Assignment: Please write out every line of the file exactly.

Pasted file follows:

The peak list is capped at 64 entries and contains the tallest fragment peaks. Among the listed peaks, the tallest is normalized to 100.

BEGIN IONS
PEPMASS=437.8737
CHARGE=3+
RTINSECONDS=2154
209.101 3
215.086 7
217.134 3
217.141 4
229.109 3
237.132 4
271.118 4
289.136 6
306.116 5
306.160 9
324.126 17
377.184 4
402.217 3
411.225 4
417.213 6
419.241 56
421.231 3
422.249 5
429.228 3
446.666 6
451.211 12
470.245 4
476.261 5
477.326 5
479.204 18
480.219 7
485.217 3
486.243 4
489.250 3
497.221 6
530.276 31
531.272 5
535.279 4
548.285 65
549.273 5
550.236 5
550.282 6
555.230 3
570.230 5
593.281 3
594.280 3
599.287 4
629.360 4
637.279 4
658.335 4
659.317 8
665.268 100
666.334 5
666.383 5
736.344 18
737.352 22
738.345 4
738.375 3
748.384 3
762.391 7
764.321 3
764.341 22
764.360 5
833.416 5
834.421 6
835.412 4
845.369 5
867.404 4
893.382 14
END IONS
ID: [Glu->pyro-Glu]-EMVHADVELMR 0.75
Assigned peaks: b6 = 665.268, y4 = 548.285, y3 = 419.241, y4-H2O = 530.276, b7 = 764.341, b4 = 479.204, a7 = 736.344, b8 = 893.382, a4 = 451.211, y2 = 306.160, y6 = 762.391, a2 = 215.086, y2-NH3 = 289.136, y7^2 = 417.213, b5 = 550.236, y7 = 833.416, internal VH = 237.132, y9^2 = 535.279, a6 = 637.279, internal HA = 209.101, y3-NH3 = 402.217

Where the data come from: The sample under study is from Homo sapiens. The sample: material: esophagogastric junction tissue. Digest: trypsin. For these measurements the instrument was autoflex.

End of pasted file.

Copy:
The peak list is capped at 64 entries and contains the tallest fragment peaks. Among the listed peaks, the tallest is normalized to 100.

BEGIN IONS
PEPMASS=437.8737
CHARGE=3+
RTINSECONDS=2154
209.101 3
215.086 7
217.134 3
217.141 4
229.109 3
237.132 4
271.118 4
289.136 6
306.116 5
306.160 9
324.126 17
377.184 4
402.217 3
411.225 4
417.213 6
419.241 56
421.231 3
422.249 5
429.228 3
446.666 6
451.211 12
470.245 4
476.261 5
477.326 5
479.204 18
480.219 7
485.217 3
486.243 4
489.250 3
497.221 6
530.276 31
531.272 5
535.279 4
548.285 65
549.273 5
550.236 5
550.282 6
555.230 3
570.230 5
593.281 3
594.280 3
599.287 4
629.360 4
637.279 4
658.335 4
659.317 8
665.268 100
666.334 5
666.383 5
736.344 18
737.352 22
738.345 4
738.375 3
748.384 3
762.391 7
764.321 3
764.341 22
764.360 5
833.416 5
834.421 6
835.412 4
845.369 5
867.404 4
893.382 14
END IONS
ID: [Glu->pyro-Glu]-EMVHADVELMR 0.75
Assigned peaks: b6 = 665.268, y4 = 548.285, y3 = 419.241, y4-H2O = 530.276, b7 = 764.341, b4 = 479.204, a7 = 736.344, b8 = 893.382, a4 = 451.211, y2 = 306.160, y6 = 762.391, a2 = 215.086, y2-NH3 = 289.136, y7^2 = 417.213, b5 = 550.236, y7 = 833.416, internal VH = 237.132, y9^2 = 535.279, a6 = 637.279, internal HA = 209.101, y3-NH3 = 402.217

Where the data come from: The sample under study is from Homo sapiens. The sample: material: esophagogastric junction tissue. Digest: trypsin. For these measurements the instrument was autoflex.